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is no instance of a contrary effect. Thus, an old objection, urged even by some serious persons, that the schools might render parents inattentive to the religious instruction of their* children, is by undeniable facts completely repelled. Among the pupils, many are the children of parents neither jgnorant nor careless; yet even these children, for whom the Schools are not indispensably necessary, feel in them an animation which would be unjelt at home: and, enjoying many domestic advantages along with those of the seminaries, they generally excel the other pupils. Hence, their presence in the Schools is highly beneficial to the other children, to whom they are models and incitements, both by their superior attainments in knowledge, and by their superior propriety of conduct.

It is indeed impossible to know how widely, and in what varied forms, the beneficial effects of these seminaries may extend. They are calculated to improve^the faculties by diversified exercise, to excite a spirit of inquiry, to promote the searching of the Scriptures, and to qualify the pupils for a profitable attendance on the public ordinances of religion. From them young persons have proceeded, and doubtless many will proceed, well prepared to fulfil the duties of life; and, in particular, to diffuse around them the benefits of religious knowledge, and of good example.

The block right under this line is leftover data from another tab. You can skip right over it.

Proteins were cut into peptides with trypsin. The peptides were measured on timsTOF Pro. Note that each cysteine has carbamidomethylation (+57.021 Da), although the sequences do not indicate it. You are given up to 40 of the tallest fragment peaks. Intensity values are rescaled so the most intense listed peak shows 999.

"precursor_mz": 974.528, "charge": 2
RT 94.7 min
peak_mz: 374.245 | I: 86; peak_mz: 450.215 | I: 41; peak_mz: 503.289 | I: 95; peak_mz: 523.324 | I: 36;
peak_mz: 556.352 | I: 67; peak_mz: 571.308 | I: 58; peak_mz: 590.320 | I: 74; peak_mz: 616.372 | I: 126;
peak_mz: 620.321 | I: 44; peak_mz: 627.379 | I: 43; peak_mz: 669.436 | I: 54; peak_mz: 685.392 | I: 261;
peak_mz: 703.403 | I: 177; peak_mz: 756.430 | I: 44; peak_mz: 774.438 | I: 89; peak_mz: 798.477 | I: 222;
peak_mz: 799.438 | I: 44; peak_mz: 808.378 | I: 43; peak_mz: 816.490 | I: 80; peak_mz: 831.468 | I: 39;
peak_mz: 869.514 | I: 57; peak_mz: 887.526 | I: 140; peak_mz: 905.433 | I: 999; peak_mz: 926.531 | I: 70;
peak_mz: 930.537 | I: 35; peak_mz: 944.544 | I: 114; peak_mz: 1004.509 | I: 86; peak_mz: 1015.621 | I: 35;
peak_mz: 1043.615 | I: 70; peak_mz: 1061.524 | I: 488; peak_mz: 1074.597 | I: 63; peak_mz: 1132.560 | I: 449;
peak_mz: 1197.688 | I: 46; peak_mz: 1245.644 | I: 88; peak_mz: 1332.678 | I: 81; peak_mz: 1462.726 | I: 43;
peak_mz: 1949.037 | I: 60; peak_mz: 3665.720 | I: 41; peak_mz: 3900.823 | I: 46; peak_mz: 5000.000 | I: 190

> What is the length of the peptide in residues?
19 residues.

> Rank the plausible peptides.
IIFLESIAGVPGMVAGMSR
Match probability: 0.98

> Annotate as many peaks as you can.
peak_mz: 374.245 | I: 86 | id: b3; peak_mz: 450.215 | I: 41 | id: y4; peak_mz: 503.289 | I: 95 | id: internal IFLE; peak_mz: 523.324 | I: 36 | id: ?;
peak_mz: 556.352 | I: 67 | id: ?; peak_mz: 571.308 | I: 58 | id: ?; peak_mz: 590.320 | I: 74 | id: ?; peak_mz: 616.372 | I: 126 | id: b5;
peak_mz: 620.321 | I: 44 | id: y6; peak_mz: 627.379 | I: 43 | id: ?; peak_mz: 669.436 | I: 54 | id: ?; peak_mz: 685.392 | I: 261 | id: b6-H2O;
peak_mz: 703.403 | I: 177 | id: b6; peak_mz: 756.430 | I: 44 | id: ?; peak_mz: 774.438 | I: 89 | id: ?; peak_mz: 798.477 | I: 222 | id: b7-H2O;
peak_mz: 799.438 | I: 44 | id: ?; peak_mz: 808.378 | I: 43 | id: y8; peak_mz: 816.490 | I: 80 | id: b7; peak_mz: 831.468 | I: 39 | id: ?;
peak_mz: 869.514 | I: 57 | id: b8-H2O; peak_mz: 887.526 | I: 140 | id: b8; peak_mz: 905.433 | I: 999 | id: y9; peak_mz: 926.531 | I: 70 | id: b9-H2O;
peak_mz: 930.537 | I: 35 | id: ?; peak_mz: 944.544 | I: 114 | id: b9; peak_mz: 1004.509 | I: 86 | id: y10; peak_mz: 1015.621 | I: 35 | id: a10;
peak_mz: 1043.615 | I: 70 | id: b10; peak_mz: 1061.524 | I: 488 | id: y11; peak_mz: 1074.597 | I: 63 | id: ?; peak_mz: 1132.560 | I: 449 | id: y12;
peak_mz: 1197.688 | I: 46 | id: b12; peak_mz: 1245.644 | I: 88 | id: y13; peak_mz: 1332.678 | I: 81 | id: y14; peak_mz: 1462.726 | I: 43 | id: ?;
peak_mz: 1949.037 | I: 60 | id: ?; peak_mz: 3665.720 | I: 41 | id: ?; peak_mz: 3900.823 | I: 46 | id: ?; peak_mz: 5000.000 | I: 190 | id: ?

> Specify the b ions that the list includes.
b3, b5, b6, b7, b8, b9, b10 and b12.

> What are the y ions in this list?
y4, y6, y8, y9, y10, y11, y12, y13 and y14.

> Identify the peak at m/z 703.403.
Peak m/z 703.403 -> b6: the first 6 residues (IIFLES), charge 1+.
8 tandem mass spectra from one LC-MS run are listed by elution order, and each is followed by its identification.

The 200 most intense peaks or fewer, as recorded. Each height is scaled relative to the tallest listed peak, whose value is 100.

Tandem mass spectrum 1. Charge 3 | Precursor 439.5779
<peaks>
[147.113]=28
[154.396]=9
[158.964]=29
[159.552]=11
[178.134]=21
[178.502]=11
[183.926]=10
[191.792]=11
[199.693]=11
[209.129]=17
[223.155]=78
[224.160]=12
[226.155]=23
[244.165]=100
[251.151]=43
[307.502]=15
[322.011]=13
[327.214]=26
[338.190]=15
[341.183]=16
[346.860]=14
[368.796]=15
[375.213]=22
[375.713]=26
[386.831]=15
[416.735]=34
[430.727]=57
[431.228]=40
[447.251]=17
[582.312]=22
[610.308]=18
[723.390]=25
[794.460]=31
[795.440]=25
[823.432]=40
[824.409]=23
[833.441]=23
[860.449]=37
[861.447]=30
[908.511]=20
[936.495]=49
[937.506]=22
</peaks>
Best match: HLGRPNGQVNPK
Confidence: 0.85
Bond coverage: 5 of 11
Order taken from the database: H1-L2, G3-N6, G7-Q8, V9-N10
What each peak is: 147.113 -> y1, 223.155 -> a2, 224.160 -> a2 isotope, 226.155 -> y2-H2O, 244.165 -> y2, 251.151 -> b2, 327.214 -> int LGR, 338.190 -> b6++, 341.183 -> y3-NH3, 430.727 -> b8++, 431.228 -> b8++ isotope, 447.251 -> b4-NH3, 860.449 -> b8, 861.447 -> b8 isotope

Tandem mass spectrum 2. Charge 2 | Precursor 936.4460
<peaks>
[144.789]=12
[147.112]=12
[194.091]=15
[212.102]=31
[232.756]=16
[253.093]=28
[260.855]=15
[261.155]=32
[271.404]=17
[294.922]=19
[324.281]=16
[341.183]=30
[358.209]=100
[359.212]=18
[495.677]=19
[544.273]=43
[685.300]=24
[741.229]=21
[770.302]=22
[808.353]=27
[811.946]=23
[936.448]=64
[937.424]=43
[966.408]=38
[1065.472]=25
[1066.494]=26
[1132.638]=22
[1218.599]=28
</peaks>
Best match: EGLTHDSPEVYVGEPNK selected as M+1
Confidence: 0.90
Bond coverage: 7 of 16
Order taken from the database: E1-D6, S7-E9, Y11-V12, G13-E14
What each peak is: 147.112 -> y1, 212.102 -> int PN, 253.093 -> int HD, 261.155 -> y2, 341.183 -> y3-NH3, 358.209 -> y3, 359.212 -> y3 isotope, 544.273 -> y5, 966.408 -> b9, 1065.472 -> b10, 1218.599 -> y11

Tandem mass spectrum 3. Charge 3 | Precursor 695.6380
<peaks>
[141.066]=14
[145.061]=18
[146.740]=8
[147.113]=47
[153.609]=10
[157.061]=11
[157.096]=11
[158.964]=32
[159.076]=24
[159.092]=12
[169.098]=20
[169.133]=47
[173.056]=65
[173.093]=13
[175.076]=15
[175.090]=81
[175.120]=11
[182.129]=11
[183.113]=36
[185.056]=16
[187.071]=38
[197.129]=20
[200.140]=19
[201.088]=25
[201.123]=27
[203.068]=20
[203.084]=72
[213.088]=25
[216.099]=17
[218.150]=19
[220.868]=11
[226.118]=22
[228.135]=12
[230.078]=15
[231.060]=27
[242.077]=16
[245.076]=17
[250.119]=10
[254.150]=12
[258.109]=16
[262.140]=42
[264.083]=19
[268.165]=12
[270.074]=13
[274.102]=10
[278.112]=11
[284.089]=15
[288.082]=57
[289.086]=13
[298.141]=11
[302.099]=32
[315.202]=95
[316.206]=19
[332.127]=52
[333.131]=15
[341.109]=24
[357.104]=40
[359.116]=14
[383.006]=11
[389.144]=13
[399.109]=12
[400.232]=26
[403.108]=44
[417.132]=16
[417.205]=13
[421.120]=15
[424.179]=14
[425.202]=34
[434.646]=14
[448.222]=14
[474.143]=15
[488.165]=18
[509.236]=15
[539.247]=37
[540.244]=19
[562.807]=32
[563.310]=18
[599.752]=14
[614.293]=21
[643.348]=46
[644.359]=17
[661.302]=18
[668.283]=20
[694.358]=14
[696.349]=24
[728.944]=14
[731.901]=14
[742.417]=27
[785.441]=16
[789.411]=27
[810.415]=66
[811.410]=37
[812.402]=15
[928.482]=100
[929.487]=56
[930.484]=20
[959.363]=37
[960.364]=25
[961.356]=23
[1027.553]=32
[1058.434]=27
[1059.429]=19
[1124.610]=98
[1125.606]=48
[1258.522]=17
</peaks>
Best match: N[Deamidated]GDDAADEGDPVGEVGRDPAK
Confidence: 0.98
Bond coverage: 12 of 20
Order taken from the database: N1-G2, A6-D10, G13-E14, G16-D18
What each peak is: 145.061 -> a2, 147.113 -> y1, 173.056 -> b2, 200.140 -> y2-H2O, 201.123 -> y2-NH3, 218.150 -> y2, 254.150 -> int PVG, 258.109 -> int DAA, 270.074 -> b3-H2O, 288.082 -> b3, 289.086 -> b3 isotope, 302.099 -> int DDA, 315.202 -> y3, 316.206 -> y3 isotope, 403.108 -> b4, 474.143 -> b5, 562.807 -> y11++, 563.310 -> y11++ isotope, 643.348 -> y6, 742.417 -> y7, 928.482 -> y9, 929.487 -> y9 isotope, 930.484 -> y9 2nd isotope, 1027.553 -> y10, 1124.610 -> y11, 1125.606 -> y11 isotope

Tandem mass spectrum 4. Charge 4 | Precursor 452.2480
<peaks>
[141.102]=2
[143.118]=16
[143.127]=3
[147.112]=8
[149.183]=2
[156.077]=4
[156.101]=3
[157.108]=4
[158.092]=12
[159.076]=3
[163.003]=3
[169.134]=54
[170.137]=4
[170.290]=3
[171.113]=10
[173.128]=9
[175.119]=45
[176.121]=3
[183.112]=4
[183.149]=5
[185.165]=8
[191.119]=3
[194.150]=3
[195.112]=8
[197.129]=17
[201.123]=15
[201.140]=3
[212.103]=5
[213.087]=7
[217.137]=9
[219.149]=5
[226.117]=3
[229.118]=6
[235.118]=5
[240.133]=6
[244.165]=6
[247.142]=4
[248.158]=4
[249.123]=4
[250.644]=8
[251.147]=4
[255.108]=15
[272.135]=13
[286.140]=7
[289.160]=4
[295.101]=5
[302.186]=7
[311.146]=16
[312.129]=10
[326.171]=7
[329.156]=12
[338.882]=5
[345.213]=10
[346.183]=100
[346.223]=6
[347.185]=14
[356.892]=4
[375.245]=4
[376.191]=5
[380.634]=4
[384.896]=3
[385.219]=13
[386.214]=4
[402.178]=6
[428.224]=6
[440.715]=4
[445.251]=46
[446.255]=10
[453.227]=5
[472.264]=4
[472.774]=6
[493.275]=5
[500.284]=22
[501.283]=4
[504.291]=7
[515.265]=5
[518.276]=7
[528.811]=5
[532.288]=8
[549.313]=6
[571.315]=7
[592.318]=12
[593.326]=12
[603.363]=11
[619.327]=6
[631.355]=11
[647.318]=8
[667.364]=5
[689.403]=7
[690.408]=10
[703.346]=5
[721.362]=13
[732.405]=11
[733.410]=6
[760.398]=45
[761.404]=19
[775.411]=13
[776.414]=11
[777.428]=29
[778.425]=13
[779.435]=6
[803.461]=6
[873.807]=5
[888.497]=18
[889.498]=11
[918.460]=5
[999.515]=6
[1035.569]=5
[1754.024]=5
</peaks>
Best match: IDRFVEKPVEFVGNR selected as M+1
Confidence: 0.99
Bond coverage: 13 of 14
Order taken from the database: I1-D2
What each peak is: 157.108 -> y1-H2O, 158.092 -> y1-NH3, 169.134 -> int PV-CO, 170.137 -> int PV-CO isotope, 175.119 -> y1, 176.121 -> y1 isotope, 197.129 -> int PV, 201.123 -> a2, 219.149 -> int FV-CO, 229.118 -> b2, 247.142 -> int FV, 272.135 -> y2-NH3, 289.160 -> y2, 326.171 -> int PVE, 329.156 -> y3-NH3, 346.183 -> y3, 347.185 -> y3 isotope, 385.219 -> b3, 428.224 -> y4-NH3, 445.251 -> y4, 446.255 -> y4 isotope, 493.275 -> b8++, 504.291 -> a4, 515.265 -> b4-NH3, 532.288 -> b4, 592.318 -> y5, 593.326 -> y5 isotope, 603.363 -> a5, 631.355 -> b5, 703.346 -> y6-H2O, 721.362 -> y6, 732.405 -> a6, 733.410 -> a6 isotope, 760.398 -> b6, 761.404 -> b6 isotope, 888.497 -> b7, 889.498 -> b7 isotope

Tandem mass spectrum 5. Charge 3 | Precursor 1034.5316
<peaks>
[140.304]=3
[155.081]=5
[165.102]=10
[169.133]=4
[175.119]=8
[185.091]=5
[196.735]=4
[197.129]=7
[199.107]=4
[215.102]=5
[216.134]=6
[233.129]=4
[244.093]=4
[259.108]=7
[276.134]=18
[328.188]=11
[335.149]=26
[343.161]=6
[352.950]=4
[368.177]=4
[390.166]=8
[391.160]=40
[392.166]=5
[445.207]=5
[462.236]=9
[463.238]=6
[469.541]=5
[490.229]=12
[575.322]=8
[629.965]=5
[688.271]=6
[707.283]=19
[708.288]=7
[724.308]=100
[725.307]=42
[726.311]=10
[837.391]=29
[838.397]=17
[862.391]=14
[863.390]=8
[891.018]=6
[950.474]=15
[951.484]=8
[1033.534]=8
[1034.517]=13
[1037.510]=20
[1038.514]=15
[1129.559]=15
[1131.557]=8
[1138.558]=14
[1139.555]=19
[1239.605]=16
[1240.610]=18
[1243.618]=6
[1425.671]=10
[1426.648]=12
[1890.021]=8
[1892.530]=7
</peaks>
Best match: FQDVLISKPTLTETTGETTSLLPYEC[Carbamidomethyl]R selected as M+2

Their future families, and their descendants in distant generations, even to the end of time, airJ collateral multitudes in each generation, may feel the beneficial results of the instructions now imparted in these seminaries. Young men destined to the ministry, may, by teaching in them, acquire the habit of communicating instruction in that simple, distinct, and impressive manner which, while it interests all, is indispensable for the edification of the weak, the ignorant, and the young.

The number of children in the Sabbath Evening Schools, amount to 1,874.

EXTRACT FROM THE FIFTH ANNUAL REPORT OF THE

GLASGOW SABBATH EVENING SCHOOLS.

THE exalted station which Britain has attained in the scale of intellectual improvement, is assignable, in a very great degree, to its numerous institutions for the instruction of the young. Scotland has long been celebrated for the attention she has shewn, to the education of the lower classes of the community; the practical effects of which cannot be more strikingly illustrated than by the following important facts